They Are All Fiction After All: Daniels Parseliti on Donald Breckenridge’s You Are Here


you are here

Donald Breckenridge, You Are Here, Starcherone

When I was an undergrad studying philosophy I had a friend who used to insist that time didn’t exist. “It’s a function of us as organisms, as humans, not an actual property of the universe like mass,” he would say. We would argue; Time a physical dimension. No. Time was simply an illusory conceptual/linguistic construction, with its sense determined by the role it plays in inferential relations . No. Time was more Kantian, to be construed as a metaphysically necessary condition of possible experience. No. After much debate we never came to an agreement about the ontological status of time. However, both of us managed to agree that the perception of time is malleable, and it was this very malleability that gave way to questions about the properties – and indeed, reality – of time itself

One of fictions great freedoms is that definite answers to questions such as these are not required in order to exploit the flexibility of the notions involved. Indeed, one need not even attempt to answer these questions in order to engage with the slipperiness of the temporal – the knowledge that this slipperiness exists, and the ability, and will, to play with it, is enough.

Time, and more particularly, a feeling of simultaneity, permeates Donald Breckenridge’s You are Here. This sense of simultaneity shows itself as a resonance resultant from Breckenridge’s pinging of connections between characters through time, which in turn creates a standing wave of content.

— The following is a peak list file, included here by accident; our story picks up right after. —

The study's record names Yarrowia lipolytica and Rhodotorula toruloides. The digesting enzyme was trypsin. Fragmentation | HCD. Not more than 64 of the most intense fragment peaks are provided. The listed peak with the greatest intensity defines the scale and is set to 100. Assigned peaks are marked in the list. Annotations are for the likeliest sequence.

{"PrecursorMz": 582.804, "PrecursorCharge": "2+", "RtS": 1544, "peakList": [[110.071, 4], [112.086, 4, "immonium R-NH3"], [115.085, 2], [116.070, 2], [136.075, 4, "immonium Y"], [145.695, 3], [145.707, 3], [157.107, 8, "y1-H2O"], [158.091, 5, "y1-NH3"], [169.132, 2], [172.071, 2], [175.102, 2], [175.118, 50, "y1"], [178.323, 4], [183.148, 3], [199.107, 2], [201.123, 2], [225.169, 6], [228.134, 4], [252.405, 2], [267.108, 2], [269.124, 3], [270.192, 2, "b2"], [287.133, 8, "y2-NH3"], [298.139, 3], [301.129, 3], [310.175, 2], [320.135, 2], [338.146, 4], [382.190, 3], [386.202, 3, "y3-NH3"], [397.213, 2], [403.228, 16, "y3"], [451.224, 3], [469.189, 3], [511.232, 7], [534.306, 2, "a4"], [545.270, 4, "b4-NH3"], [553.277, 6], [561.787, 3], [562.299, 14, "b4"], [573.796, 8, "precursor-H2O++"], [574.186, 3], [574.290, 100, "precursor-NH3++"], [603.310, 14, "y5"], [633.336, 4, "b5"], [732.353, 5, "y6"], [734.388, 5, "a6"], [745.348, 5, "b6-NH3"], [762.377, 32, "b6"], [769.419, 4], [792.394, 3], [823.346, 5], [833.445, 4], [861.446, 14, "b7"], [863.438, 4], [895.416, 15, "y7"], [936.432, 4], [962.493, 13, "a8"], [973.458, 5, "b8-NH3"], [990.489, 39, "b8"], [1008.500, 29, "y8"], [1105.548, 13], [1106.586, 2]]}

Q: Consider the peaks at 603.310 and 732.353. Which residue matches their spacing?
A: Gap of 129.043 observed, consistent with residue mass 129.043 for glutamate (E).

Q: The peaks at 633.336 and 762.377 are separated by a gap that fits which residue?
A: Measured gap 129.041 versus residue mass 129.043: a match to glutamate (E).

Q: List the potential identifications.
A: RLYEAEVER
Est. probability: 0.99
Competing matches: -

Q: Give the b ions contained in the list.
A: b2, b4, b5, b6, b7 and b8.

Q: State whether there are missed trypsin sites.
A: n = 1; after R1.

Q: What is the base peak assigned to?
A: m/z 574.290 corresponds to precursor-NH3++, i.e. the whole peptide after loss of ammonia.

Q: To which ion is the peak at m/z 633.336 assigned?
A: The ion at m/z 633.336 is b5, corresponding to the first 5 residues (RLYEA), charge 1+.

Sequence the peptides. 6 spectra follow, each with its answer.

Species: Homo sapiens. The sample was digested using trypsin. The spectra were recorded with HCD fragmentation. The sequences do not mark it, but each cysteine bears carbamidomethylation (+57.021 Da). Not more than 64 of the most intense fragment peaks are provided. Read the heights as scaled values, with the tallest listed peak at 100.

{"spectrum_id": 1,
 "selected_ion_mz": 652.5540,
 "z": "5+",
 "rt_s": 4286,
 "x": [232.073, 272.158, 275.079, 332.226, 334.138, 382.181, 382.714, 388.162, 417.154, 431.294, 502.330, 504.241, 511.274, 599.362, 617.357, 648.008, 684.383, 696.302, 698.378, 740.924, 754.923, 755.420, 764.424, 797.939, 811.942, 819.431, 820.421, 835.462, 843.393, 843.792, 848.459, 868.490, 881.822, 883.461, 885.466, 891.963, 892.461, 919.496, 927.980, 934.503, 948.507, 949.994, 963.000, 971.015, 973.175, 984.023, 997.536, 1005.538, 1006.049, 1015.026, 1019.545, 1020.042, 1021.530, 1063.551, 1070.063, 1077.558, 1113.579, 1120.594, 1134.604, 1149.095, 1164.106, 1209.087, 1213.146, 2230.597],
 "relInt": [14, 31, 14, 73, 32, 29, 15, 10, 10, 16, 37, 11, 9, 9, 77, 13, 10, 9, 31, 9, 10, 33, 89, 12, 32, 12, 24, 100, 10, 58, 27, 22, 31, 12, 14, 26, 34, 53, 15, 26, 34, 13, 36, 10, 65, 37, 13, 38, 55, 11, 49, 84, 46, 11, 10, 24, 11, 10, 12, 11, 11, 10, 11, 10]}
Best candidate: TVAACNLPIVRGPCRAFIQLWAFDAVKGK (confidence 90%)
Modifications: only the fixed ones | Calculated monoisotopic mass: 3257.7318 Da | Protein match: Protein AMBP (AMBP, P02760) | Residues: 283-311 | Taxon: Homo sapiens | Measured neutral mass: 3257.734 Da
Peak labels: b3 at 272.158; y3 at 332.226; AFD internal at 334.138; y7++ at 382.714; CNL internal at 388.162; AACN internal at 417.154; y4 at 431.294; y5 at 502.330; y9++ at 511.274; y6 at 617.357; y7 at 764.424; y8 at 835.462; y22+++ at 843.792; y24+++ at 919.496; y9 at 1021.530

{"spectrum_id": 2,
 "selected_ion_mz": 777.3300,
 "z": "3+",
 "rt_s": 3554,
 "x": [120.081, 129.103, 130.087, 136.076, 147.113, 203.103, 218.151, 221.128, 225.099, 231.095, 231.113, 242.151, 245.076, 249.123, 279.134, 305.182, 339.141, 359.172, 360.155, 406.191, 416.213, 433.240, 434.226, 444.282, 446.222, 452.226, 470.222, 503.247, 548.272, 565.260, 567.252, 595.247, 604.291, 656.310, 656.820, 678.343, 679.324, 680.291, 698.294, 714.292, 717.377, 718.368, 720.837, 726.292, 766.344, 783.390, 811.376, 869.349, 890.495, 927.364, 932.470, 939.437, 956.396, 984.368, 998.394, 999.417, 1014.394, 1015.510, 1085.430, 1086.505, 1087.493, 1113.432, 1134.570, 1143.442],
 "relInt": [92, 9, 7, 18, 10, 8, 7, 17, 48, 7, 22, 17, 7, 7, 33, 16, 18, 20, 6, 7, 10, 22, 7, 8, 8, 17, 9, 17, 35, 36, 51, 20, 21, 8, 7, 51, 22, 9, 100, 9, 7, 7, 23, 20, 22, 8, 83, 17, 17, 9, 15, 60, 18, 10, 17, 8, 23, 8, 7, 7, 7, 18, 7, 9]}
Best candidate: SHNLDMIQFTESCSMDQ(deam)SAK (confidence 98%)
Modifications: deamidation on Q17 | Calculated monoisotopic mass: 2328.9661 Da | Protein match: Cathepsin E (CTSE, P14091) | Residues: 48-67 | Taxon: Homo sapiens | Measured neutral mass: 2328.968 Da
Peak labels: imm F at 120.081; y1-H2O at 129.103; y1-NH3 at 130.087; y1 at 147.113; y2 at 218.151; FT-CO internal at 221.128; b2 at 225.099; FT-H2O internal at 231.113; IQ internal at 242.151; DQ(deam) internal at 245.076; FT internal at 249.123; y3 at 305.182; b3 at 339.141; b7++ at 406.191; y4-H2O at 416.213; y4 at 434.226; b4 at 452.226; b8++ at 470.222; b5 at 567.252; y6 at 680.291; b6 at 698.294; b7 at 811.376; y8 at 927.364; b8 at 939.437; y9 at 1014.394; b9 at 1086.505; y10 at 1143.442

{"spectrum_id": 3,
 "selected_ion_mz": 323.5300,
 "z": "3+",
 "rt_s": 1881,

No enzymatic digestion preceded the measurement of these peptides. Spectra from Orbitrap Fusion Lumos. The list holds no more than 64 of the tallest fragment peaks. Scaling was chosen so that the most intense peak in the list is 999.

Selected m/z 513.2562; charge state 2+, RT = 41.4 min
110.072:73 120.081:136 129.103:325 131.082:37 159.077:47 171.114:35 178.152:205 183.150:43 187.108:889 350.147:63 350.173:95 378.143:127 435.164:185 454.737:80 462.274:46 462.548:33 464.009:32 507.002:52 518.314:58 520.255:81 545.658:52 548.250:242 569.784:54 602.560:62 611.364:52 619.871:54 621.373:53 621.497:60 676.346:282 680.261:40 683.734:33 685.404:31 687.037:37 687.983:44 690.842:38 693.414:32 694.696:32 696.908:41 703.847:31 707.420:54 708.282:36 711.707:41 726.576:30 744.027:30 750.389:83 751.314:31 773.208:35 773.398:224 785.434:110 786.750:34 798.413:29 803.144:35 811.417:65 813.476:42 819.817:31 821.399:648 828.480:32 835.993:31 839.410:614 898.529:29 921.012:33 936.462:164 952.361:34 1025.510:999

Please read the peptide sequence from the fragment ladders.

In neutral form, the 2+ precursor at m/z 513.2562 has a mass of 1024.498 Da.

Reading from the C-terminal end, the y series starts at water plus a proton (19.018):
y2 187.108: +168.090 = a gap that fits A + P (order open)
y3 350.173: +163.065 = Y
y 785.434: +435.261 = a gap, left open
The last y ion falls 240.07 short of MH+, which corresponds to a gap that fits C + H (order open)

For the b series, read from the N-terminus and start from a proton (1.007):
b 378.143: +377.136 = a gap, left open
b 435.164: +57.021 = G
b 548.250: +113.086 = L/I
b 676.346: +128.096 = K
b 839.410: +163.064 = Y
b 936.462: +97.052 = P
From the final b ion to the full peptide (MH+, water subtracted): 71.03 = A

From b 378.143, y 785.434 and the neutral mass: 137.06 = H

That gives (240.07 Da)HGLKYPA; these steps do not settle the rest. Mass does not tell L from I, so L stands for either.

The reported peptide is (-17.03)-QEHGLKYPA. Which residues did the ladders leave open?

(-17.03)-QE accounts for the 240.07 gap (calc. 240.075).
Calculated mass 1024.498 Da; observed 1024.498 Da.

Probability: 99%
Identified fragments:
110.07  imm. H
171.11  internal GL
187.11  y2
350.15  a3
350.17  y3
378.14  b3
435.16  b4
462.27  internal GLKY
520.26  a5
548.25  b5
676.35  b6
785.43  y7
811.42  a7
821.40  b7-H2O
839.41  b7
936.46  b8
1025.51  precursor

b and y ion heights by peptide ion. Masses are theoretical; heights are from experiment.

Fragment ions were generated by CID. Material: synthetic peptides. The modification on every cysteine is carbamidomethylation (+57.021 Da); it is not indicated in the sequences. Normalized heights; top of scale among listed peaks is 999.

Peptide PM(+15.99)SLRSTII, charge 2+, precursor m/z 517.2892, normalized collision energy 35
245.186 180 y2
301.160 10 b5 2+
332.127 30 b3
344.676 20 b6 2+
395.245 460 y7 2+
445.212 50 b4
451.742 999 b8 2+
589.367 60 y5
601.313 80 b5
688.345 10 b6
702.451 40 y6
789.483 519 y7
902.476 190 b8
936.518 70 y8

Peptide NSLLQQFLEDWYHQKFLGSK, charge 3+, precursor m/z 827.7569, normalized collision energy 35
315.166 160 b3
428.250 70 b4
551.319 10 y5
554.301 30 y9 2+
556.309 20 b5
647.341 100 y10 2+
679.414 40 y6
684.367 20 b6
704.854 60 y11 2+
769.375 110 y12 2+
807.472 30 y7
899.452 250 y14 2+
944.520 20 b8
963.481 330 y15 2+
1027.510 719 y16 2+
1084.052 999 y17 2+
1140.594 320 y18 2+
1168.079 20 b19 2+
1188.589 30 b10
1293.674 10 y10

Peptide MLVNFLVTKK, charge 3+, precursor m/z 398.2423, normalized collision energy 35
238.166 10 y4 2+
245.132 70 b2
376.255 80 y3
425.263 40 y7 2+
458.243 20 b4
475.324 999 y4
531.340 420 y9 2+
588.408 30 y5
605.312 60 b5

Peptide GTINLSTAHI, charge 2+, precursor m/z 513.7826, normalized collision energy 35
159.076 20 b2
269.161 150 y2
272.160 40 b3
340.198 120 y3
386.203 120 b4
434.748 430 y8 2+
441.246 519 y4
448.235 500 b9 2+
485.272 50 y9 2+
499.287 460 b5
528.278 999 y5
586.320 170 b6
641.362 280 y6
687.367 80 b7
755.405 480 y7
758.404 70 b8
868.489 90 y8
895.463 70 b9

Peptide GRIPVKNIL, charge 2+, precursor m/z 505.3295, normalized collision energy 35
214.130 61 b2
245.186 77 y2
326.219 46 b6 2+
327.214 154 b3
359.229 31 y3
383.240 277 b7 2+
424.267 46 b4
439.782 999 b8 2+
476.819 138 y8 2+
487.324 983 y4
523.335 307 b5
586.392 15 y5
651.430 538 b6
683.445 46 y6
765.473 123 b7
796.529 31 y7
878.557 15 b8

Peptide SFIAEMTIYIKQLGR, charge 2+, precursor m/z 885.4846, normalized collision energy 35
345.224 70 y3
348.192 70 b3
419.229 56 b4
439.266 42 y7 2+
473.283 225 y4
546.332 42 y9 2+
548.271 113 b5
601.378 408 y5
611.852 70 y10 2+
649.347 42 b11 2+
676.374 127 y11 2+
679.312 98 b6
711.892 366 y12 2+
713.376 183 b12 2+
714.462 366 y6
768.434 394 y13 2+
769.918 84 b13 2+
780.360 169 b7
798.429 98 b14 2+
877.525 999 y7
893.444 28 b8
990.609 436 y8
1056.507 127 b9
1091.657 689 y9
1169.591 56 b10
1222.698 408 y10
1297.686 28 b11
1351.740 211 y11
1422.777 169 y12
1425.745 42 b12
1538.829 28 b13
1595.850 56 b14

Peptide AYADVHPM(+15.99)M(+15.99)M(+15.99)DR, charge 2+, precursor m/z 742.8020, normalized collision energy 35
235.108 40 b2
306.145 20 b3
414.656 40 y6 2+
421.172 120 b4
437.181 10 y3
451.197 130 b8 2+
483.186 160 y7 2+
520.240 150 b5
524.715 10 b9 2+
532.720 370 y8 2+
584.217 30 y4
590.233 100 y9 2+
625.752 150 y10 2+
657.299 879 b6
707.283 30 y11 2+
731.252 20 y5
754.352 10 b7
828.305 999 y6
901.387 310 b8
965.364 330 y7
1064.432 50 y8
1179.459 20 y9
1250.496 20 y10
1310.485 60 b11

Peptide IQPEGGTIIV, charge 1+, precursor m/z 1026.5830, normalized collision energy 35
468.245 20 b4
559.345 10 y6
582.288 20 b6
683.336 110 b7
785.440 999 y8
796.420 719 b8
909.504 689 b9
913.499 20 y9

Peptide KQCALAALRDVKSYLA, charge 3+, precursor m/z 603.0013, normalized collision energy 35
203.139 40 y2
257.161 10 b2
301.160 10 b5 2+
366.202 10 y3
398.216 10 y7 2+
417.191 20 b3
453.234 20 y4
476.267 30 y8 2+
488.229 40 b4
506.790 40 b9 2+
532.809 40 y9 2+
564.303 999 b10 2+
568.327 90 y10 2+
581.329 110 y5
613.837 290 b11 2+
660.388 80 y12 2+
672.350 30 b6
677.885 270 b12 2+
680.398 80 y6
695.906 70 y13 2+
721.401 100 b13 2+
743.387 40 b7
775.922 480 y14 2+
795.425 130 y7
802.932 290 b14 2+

And ping Breckenridge does. Throughout the novel connections abound. Janet and James are dating, she a well-to-do divorcee in her mid 40s, he an aspiring writer in his 20s. Alan and Stephanie are having an affair, he a married man of some wealth, she a temp. Stephanie used to date Cindy, who is directing a two act play entitled An Old Lover and written by a character named Donald. The first act of the play involves two characters, Janet and James, having dinner, based on the first set of Janet and James, and a dinner they shared. Moreover, James has written a short story which involves Alan and Stephanie, based on “something that…almost happened to someone [he] didn’t know very well.” The second act of Donald’s play takes place on a park bench between Alan and Stephanie. The play, however, never actually happens. As the Donald character says when asked if he is turning his play into a novel, “There isn’t really going to be any play…it’s all fiction.”

The metafictional knottiness serves a key role in the book, blurring the distinction between events and their replication/reenactment. This impact is heightened by a technique Breckenridge employs throughout, that of inserting fragments of dialog in the middle, beginning, end, or some variation thereof, of narrative description. Not only does he do this with the conversations and actions at hand, but also with flashbacks and memories, material tangentially related to the conversation or action at hand but directly related to the makeup of the characters. This disruption to the “normal” flow of the narrative and dialog creates a fractured, modular, “slippery” quality to the prose, rendering our curiosity about the status of the text (is it the play we’re reading, or the events the play was based on, or the story which takes place in the second act of the play, or the events the story was based on…) at times almost painfully acute.